This writer’s first-hand experience as Deputy Minister of Labour, drafting the first Human Rights Code for B.C. in 1974, fully supports the view from Mr. Levant’s testimony: “The commission was meant as a low-level, quasi-judicial body to arbitrate squabbles about housing, employment and other matters, where a complainant felt that their race or sex was the reason they were discriminated against. The commission was meant to deal with deeds, not words or ideas.”
Posted in BCHRT, Bloggers, Bureaucrats, CHRC, OHRC, Your Money
Tagged BCHRT, Canada, CHRC, Ezra Levant, Free Speech, Human Rights, Maclean's, Mark Steyn, OHRC
[ABC, Australia] “Women will pursue termination regardless of the law. All the law does is determine whether the high cost, whether they will pay a high cost or a low cost for doing that,” she said.
“So we need to just acknowledge that terminations happen and we need to ensure that for the majority of reproductive people, they’re able to make that decision for themselves.”
“The residential schools apology sounds pretty similar: on paper, yeah, great news that the government is apologizing and acknowledging something horrible and disgusting. But when you actually look at the numbers, the apology is pretty … hollow. For example, Harper compensated head tax survivors or widows with $20,000 between 400 people. The children of head tax survivors were not eligible for payments, and since head tax ended in 1923 you can imagine that few of the people who actually paid head tax are still alive, though their children (and grandchildren) who were deeply affected by it are. They don’t get anything though.”
Canadian criminal court doesn’t provide the answer you want? No problem. Here comes the commission to give you justice (read, cash).
Question: how long do you think it is before prosecutors say, “We’re overworked, and there’s not much evidence on this case. Send them to the human rights commission.”
A Canadian human rights tribunal in Quebec has ordered a father and son to pay $15,000 in damages to a Montreal-area gay couple they admitted harassing.
The youth was arrested but never charged, as prosecutors suggested an apology would suffice, along with psychiatric counseling.
An apology was made, but the gay couple went to the tribunal seeking $37,000 in damages with claims the apology was only a ruse to avoid prosecution, the report said.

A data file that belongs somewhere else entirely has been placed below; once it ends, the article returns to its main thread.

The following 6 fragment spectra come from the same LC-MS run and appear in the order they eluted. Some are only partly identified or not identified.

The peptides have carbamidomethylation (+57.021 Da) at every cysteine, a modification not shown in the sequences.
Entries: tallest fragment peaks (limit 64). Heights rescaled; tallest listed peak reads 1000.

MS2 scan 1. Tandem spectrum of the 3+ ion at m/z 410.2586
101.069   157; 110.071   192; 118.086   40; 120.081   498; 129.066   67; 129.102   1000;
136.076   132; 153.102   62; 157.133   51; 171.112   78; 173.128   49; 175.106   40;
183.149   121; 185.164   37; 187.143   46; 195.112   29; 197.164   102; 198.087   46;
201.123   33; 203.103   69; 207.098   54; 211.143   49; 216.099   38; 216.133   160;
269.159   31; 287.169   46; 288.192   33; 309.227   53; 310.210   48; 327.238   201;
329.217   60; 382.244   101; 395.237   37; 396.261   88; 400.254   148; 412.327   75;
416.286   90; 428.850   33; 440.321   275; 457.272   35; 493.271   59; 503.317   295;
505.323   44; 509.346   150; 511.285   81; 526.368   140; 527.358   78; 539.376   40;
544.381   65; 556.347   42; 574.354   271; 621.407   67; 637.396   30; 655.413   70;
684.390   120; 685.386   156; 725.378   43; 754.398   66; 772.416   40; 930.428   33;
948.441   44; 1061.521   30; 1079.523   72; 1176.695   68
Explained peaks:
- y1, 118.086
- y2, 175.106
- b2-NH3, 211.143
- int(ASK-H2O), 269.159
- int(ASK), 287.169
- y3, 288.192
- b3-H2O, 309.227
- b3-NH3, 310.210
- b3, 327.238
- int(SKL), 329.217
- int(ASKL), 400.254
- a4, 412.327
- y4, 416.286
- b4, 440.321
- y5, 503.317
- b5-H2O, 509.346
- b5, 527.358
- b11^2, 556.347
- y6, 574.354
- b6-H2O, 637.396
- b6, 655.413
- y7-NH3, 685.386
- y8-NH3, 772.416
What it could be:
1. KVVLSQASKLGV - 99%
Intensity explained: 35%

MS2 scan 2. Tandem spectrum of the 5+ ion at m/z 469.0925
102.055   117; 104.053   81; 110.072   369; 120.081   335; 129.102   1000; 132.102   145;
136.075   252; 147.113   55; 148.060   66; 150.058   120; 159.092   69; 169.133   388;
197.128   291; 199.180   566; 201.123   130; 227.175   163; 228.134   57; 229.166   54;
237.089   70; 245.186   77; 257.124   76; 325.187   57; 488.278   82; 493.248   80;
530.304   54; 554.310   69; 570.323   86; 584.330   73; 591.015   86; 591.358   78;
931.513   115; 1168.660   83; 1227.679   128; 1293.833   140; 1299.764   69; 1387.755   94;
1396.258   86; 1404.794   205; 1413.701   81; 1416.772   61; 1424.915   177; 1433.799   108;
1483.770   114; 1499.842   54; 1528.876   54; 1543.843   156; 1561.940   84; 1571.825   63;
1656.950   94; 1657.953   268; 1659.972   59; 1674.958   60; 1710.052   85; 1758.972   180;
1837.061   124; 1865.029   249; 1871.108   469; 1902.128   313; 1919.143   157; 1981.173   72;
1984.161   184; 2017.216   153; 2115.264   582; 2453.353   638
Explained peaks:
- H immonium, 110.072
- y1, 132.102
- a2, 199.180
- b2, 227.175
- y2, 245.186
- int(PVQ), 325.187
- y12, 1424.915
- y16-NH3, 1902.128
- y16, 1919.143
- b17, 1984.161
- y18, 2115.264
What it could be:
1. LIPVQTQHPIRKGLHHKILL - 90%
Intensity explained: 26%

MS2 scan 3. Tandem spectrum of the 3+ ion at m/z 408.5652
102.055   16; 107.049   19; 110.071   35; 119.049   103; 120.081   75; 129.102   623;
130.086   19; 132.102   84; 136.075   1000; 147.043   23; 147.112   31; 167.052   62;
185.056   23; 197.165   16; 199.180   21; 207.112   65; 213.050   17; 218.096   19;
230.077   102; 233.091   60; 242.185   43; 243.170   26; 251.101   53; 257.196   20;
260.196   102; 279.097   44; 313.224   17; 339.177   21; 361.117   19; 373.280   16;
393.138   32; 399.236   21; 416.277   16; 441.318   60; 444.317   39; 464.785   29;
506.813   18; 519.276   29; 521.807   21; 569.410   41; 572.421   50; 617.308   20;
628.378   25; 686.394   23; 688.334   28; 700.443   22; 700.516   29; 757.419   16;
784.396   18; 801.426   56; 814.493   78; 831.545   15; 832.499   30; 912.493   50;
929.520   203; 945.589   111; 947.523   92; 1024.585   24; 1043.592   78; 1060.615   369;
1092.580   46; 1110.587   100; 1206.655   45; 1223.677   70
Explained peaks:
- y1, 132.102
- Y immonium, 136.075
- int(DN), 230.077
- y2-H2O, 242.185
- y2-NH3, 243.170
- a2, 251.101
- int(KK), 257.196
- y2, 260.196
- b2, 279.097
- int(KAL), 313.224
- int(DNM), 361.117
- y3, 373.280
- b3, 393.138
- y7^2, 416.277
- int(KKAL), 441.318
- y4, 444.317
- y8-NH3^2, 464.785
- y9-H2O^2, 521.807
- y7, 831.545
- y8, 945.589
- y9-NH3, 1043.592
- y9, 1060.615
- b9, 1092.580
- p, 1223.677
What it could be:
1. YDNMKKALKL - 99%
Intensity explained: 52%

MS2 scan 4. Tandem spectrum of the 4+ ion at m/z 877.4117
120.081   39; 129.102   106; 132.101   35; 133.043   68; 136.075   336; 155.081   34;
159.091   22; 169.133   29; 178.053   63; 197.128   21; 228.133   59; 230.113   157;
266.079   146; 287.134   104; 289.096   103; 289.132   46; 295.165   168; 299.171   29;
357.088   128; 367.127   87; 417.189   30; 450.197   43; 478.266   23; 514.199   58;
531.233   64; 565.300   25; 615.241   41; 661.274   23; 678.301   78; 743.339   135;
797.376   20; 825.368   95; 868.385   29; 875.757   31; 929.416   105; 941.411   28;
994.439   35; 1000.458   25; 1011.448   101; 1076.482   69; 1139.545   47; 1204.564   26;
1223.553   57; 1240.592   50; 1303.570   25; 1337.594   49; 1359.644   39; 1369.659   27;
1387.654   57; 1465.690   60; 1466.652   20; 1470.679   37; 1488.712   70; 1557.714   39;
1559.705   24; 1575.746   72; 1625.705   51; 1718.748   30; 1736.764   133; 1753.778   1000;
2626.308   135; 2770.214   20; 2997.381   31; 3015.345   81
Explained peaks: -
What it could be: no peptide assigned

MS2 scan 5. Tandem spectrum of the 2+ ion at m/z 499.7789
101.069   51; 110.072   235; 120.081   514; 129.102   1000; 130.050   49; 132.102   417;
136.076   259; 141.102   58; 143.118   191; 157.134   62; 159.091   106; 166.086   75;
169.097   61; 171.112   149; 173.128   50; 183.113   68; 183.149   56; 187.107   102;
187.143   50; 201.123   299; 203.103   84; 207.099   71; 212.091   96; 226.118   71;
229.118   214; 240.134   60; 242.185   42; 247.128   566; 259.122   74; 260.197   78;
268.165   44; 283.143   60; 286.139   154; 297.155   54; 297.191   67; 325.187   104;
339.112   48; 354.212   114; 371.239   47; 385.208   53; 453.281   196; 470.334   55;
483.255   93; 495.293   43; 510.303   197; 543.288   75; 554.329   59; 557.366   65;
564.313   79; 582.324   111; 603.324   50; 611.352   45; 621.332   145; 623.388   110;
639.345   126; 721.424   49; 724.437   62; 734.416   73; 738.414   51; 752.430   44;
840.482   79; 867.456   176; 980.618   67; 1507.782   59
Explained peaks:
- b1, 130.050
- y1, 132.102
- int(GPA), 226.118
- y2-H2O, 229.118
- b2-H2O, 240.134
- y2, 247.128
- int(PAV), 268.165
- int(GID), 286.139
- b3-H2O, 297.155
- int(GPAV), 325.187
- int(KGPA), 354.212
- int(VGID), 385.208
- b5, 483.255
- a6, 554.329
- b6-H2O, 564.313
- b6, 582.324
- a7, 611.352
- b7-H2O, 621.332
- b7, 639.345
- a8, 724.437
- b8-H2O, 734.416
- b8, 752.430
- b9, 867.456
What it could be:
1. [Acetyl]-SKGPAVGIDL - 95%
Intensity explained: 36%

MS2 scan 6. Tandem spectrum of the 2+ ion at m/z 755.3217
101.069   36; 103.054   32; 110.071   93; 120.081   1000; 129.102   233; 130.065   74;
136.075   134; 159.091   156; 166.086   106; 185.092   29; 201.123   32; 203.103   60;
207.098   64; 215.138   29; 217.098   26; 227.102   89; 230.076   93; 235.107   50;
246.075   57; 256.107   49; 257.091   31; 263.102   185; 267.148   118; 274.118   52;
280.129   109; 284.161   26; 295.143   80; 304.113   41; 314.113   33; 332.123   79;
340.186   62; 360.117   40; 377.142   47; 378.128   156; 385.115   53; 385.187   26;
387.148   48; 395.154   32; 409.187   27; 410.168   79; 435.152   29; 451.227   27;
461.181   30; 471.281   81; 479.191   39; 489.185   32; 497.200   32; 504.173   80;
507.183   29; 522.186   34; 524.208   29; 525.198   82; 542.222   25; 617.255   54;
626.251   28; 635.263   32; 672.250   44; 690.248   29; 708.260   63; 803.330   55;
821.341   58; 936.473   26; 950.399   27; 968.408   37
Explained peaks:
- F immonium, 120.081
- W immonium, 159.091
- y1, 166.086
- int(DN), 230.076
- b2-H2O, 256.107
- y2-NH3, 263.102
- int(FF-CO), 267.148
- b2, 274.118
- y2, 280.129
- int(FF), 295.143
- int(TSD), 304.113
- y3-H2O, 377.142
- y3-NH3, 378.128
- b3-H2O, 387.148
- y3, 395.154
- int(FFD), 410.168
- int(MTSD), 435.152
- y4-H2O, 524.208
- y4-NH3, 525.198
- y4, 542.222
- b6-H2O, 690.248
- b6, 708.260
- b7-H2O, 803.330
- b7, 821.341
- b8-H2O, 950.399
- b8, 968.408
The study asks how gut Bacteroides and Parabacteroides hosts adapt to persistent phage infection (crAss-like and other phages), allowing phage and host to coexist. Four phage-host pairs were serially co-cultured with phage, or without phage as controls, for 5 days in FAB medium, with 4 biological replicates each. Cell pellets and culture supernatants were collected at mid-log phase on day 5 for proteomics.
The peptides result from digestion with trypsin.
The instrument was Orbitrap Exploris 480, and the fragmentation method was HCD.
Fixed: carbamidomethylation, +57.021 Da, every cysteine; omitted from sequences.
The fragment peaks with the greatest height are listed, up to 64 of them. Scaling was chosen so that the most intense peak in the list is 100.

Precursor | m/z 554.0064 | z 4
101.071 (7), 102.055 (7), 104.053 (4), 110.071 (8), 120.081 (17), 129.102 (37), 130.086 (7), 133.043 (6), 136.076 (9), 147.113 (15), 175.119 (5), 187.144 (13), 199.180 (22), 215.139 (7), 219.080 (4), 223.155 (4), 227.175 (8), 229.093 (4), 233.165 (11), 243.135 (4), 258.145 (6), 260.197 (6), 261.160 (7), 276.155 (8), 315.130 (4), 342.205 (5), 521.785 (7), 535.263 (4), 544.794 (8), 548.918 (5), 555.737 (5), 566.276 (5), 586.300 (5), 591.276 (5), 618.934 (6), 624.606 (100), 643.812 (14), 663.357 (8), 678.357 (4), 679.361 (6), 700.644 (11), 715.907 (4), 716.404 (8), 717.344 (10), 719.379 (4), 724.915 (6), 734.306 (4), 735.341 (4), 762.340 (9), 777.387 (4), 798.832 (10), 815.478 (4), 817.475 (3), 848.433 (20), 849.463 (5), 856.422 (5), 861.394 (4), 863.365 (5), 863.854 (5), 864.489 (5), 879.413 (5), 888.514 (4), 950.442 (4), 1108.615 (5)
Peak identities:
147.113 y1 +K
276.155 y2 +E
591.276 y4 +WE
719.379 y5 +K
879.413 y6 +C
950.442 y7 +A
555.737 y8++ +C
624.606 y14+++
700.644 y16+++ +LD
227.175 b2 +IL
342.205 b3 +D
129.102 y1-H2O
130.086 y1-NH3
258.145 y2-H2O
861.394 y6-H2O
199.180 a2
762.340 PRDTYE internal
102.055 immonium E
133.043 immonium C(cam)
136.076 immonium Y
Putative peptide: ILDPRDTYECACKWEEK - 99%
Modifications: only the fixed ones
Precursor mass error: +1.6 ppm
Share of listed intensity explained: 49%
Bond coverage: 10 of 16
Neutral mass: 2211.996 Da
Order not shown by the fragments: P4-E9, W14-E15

The judge awarded the couple $5,000 each in moral damages and $2,500 each in punitive damages, the report said.
[CTV] “I’m surprised he’s upset [about my memoir],” said Blair, a human rights lawyer. “His job wasn’t to look out for me or the family, his job was to ensure the government’s business was put over.”
[Canadian Press] The government originally wanted the legislation to take effect in six months.
Native leaders from across Canada said the bill in its original form gave cash-strapped First Nations too little time to prepare for potentially costly complaints.
More from the Abortion/Free Speech file, and another example of why we’re called DWE. The human rights answer to everything? “Ban them all.”
In response to a series of controversies over abortion debates on Canadian campuses, the student government of York University in Toronto has tabled an outright ban on student clubs that are opposed to abortion.
Gilary Massa, vice-president external of the York Federation of Students, said student clubs will be free to discuss abortion in student space, as long as they do it “within a pro-choice realm,” and that all clubs will be investigated to ensure compliance.
“You have to recognize that a woman has a choice over her own body,” Ms. Massa said. “We think that these pro-life, these anti-choice groups, they’re sexist in nature … The way that they speak about women who decide to have abortions is demoralizing. They call them murderers, all of them do … Is this an issue of free speech? No, this is an issue of women’s rights.“
[Edmonton Journal] “I am absolutely thrilled and deeply honoured to be awarded this fellowship. It is something I have dreamed about as a journalist for years,” said Thomson, who was awarded the Kahanoff Journalism Fellowship at a gala event Wednesday night.
Thomson, a graduate of the University of Waterloo’s English co-op program, has worked in radio, television and print as a reporter, producer and political writer. His career has taken him across Canada as well as to Mexico, Russia and, most recently, Afghanistan. He appears as a regular commentator on television and radio. He has won a National Newspaper Award and a B’nai Brith Award for human rights reporting.
Governor David Paterson’s legal counsel has written to state agencies informing them that after a court ruling, failure to recognise gay marriages violates the state’s human rights law.